Look, it happens to the best of us. A boozefest leaves you feeling and looking like a monster.
You can barf it all out, chug some Sprite, or do whatever weird thing Google tells you. Or, if you're in Miami or Fort Lauderdale, you can just call the IV Doc. The service provides hangover house calls, administering relief via intravenous morning-after cocktails it claims are designed to detox, refresh, or revive.
The process of revitalizing your bad self is quite simple. You call them up or book an appointment online, then work with a nurse to figure out your condition. The nurse visits you at home or in your hotel to administer an IV treatment, including such options as "Cleanse," "Revive," "Jet Lag Relief," and "Food Poisoning Relief." Finally, there is follow-up should you have any post-revitalization questions or concerns.
There's one big catch: The treatments come at a price, starting at $199 and some exceeding $399.
“Sure, at first glance it may seem expensive... but the costs are a quarter of what you’d experience if you went to an urgent care center or emergency room and didn’t have insurance,” IV Doc cofounder, Dr. Adam Nadelson, says.
Of course, most people's hangovers don't require a visit to the ER. So while the IV Doc’s hangover cures are probably the trendiest, they actually aren’t the company’s most popular offering.
“The majority of our calls come when folks have food poisoning or the flu,” Dr. Nadelson says. “We’re able to make the right diagnosis for those patients, sometimes within the hour, get them the volume of nutrients they need, and get them back out of bed or off the toilet in no time.”
In 2014, the IV Doc saw its first patients in New York City and has since landed in Los Angeles, Chicago, Boston and Denver, among nearly 20 cities throughout the country. When the service launched in LA, LA Weekly reported that it had only one nurse on call for the entire city. Since then, the company says its added more than 500 nurses on staff nationwide, with plans to open in Detroit, Atlanta, and Iowa City in the coming months.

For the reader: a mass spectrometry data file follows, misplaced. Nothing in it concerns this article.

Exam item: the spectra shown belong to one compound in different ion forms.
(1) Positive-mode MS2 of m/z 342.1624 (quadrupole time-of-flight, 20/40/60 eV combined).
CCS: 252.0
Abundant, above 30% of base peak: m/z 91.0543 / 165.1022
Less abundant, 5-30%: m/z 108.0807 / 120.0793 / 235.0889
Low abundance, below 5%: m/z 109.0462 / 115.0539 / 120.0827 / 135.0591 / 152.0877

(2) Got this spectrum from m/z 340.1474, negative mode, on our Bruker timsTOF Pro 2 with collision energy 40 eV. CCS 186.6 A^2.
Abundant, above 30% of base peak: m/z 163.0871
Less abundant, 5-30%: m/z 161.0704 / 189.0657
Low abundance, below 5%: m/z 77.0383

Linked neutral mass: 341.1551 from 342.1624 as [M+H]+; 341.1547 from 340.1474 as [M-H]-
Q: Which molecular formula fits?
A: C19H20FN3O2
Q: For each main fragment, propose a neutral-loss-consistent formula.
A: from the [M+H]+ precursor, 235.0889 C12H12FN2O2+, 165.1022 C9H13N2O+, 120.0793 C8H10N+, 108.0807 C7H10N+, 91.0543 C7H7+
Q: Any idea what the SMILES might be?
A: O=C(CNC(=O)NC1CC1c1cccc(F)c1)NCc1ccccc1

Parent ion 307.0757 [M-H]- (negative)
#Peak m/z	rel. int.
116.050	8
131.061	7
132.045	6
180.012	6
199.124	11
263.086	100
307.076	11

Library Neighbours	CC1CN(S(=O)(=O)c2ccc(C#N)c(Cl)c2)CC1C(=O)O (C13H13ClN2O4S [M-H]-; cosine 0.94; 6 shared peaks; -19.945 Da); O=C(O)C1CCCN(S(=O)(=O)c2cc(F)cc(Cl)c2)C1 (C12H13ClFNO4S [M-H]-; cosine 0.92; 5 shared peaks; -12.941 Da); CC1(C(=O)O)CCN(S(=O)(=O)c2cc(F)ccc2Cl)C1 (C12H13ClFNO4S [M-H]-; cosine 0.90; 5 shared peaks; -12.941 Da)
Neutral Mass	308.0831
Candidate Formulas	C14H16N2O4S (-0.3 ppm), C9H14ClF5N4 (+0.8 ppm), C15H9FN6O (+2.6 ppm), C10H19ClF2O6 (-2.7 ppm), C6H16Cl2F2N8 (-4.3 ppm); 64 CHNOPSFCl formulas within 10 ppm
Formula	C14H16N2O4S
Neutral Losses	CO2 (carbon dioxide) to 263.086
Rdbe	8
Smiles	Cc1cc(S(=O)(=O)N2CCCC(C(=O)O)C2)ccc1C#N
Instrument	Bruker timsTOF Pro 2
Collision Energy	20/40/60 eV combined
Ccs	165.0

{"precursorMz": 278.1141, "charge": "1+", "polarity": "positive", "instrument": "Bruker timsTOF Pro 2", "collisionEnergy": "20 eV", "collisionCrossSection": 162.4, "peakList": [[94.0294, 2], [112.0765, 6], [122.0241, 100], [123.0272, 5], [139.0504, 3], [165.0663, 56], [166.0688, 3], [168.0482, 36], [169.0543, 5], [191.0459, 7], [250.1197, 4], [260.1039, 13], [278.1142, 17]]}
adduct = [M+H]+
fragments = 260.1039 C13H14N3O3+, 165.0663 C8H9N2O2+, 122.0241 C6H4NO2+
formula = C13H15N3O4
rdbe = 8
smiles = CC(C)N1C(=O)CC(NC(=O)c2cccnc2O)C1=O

Still, the IV therapy industry has been met with skepticism by professionals who believe it's just the latest medical scam. Dr. David Katz, director of Yale University's Prevention Research Center, told New Times last year that the treatments were akin to "the latest snake oil off the huckster's cart."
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Still, even the LA Weekly reviewer admitted she felt hydrated and with a vastly reduced headache after her treatment. However, there's a lack of scientific evidence to back up many of the claims made by IV treatments.
“Basically, if you tell them how you’re feeling — whether it’s that you’re low energy or jet-lagged — they will bring over the absolute best concoction to make you feel better,” says Devon Brodsky, an NYC-based marketing executive who has used the services ten or so times over the years.
Brodsky says her favorite go-to treatment is the "Beautify" option, which, according to the IV Doc’s website, is loaded with B vitamins and helps folks “look and feel your best with healthy radiant skin and hair.”
“I travel a lot, too,” she adds. “I’ve been jet-lagged beyond belief and so exhausted... and they’ve been over to my place within the hour. They gave me a huge burst of energy and are a lifesaver."